If you had a serious mental illness and you were arrested on a low-level misdemeanor charge, the court on the vast majority of cases, we were just releasing people back to the street telling them to go see a psychiatrist for competency restoration. We are putting people who are very ill back out on the street without any access to treatment and so I was able to bring together a meeting of all the traditional and non-traditional stakeholders. We literally mapped out how our criminal justice system intersected with our community mental health system and frankly it didn't.

I think once we had mapped it out and realized how poor of a response we had, we had an obligation and a responsibility to make some significant change. It was for everybody's sake to improve public safety, to spend our tax dollars more efficiently, and equally important to help people who have illnesses have access to recovery.

We decided we needed a two-part approach. We needed to stem the flow of people coming into the system that were coming in unnecessarily and we also needed to have an approach where people that did penetrate the criminal justice system so that we could get them out if it was an appropriate thing to do. We created a very expansive, what's called, Crisis Intervention Team Police Program.

Over the years, we have actually trained over 4700 police officers including every single agency in Miami-Dade County and it has made a startling difference. Between 2010 and 2015, we handled 48,669 mental health calls and only made 109 arrests. It had a significant impact on the reduction of our jail. It actually helped us close one of our jails.

We also realized that we also needed to set-up post arrest diversion program. We initially set-up a misdemeanor diversion program whereby any individual with a serious mental illness who's arrested for a misdemeanor, if they meet criteria for involuntary hospitalization, generally within 3 days, we have them diverted from our jail into one of our community crisis stabilization units.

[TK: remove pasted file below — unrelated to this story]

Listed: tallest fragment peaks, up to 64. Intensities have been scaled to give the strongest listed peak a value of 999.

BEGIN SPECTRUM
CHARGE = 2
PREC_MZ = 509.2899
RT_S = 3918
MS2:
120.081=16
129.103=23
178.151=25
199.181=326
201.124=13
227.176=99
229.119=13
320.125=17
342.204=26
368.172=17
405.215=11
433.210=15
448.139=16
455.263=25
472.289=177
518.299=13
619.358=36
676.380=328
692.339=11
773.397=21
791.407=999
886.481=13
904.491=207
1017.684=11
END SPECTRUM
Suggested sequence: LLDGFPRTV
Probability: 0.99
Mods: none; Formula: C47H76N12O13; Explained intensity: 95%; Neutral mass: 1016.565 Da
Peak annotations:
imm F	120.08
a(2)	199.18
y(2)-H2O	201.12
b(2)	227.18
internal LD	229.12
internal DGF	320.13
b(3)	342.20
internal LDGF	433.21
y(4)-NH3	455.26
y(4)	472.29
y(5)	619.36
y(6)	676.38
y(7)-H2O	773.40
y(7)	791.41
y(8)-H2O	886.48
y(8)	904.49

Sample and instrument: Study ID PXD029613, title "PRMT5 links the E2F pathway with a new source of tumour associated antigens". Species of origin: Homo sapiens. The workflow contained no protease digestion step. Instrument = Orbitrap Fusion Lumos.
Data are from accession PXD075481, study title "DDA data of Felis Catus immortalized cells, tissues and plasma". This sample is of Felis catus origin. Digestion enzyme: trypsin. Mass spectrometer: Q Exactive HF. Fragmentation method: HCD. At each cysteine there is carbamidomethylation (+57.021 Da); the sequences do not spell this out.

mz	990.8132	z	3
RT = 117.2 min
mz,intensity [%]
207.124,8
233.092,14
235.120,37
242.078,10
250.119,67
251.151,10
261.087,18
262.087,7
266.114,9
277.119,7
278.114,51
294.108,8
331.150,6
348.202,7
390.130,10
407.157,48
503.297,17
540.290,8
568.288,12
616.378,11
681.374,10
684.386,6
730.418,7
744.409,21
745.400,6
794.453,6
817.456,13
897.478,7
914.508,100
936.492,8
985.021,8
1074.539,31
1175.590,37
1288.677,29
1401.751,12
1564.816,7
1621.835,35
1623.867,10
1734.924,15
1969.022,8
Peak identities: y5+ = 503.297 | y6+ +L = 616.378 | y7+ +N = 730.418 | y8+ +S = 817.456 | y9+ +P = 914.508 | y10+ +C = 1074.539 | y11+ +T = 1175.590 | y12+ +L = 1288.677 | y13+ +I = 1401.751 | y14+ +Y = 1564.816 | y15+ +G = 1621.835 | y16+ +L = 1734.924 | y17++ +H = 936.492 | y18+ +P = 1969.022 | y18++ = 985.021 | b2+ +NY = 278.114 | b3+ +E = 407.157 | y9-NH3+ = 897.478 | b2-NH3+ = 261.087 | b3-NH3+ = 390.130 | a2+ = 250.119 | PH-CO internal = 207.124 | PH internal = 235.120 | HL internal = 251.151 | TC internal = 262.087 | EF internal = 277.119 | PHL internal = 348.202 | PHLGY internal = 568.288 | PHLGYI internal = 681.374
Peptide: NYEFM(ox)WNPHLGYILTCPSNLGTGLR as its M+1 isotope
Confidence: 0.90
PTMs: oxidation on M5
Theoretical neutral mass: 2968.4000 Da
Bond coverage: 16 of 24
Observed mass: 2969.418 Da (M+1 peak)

We reset the case for a couple weeks. During that period, A, we allow them to become more stable, but at the same time my team is working on lining up their benefits, finding them housing, getting all these supports in place that people need for recovery and it's been phenomenally successful. Our recidivism rate dropped from over 70% to about 20% today. Our state attorney allowed us to expand it to our non-violent felony cases.

We put into play about five years ago, a felony diversion program and that program has a recidivism rate of only about 6% for those that complete the program which is about 70%. The program alone has saved the county between 35 and 40 years of jail bed days. When we set-up the third program, that diverts people from competency restoration hospitals and keeps them in a local facility. Instead of just [inaudible] on the restoring competency, we actually focus on reintegrating them back into the community.

MAJITHIA-SEJPAL: Would you say that deincarceration is the way forward?

LEIFMAN: I think jail should be the last resort for people with mental illnesses. It shouldn't be the first entry point for people with mental illness, which it has become. Our jails have become the de facto mental health facilities all around the country and it's really not fair. Most of these individuals have serious trauma issues and arrest often re-traumatizes them.

Their lives are generally so fragile to begin with that even a day in jail can help further the stigma against them, sever ties from employment, from housing, from family, and make it even that much more difficult for them to reintegrate. Now there are some people that do commit crimes that are offensive enough or dangerous enough that need to be in bars, so the program really is about identifying the people that don't need to be in jail and making sure that we get them out.